How to Talk to Your Kids About Job Loss


By Meghan Moravcik Walbert, Lifehacker

If you’re among the tens of millions of Americans who became unemployed during the pandemic, you have likely been dealing with more stress than just lockdowns, remote learning and social distancing have brought (and that was enough to begin with). It can be tricky to know whether—or how—to approach the topic of job loss with your kids; you don’t want to burden them or add more worry to an already difficult year.

But chances are, they already know something is wrong. And there are ways you can talk to them about it that is honest and candid without being alarming.


Don’t try to hide it

Unless they’re very young, if you previously worked out of the home and you’re no longer leaving for work at 8 a.m. sharp every morning, they’re going to notice that something is up. And even if you worked from home, you’re likely not spending eight straight hours in front of the computer anymore, and they’re going to notice that, too.

But even if you’ve managed to lie away the changes in your schedule, kids are very adept at picking up on the emotional temperature of the room—that is, if you’re stressed out, there’s a good chance they already know you’re stressed out. And if they don’t know why you’re stressed, kids also have a tendency to invent their own scenarios; and in lieu of another explanation, they often assume that they are the underlying cause.

You don’t want to lay your adult burden on their little shoulders but you do want to acknowledge that you’re although you’re going through a difficult time, you have a plan and the family will be okay.


Talk to them with “hopeful realism”

If you have a partner, sit down with them first to discuss how you’ll talk to the kids about your job loss; you’ll need to be on the same page. Also choose a time to talk to the kids when you are feeling calm—not immediately after you receive the news or before you’ve really processed what happened.

They will largely take their cue on how to react by your demeanor, so try to talk to them in a way that is “hopefully realistic,” as psychotherapist Amy Morin writes for Very Well Family:

Your first instinct might be to sugarcoat the situation so it doesn’t sound so bad, but minimizing the seriousness of the situation too much is a mistake.

You don’t want to go overboard with the dramatics. So, find a good middle ground by being hopefully realistic about what the job loss means for your family.

Your tone really is the most important thing here; the actual words you use will depend on your family’s financial situation and your child’s age. If your family is financially secure and you can weather several weeks or months without your income, tell them that. If this means things are tight and some extras they’re used to, like the weekly pizza delivery, need to be paused while you look for a new job, you can tell them that, too. And make sure to point out all the supportive people in your lives, such as their grandparents or other loved ones, who will help, if needed.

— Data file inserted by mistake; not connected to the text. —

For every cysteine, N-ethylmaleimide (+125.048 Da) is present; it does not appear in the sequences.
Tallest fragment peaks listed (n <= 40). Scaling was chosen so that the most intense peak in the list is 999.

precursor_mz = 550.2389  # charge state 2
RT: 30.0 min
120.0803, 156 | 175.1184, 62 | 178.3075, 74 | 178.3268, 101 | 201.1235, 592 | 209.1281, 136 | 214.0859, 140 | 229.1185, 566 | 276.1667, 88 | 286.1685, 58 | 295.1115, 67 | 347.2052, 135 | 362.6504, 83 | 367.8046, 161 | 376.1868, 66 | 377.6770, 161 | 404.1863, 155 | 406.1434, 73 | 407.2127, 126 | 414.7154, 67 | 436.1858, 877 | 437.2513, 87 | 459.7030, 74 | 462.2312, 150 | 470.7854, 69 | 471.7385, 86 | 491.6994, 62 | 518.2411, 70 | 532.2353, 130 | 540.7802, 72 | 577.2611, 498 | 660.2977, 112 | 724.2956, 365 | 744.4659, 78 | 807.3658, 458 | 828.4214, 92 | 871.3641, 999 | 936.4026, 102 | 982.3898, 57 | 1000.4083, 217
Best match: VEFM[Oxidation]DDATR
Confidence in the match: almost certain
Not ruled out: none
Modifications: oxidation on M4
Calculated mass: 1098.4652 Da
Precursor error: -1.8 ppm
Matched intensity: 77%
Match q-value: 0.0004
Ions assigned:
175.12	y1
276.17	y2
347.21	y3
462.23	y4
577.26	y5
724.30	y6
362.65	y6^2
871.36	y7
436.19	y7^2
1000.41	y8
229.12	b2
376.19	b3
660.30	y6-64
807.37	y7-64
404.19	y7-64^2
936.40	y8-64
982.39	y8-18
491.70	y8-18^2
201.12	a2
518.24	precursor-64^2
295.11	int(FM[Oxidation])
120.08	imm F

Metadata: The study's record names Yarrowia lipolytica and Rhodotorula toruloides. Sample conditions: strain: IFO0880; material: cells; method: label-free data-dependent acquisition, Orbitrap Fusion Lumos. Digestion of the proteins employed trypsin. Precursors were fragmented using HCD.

Younger, elementary-age kids probably won’t need too many details. You can tell them the reason for the job loss, but keep it simple—the company shut down or they don’t need as many employees now as they did before because they’re not as busy. And they’ll probably want to know how it will directly impact them (will they still be able to attend summer camp?).

Tweens and teens may want to dig a little deeper and better understand the family’s financial picture. Talk about your plans going forward, whether it’s looking for a new job, doing some freelance work or side jobs, or going back to school for a career change. You can’t know that everything will happen according to plan, but it will be comforting for them to know that you’ve got some next steps in the works.

You may also want to talk about how private you want the family to be about the job loss, particularly with kids who are on social media. Just be careful not to imply that there is any shame in your situation; this isn’t a secret, but it may be something you prefer to keep private within the family or within your immediate social circle, and that’s okay.


Allow room for their reactions

Depending on your child’s age or temperament, they may display any number of emotional reactions to your news: indifference, anger, sadness, confusion. And don’t be surprised if their main reaction is about how the job loss may directly affect their lifestyle. As clinical psychologist Wendy Mogel writes for the New York Times, it’s helpful for parents to remember that heartbreak can often sound like entitlement:

You’re likely to hear some version of:

“THIS ISN’T HAPPENING! … No way! Not fair! You promised! … Where am I supposed to go all summer? … WHAT do I tell my friends?”

As challenging as it may be, try to respect your children’s disappointment without defensiveness. Of course the pandemic wasn’t your fault, but your children may lash out at you. Take it as a good sign. It means that they heard you and trust that you are sturdy enough to be able to absorb their feelings.

Give them space to ask questions and answer them as calmly and candidly as you can. And remember that they need time to process this, just like you did. This shouldn’t be a one-time conversation; like all big parenting talks, this is something that you can—and should—discuss from time to time as you check in with how they’re feeling or update them with any new developments.

See more at: Lifehacker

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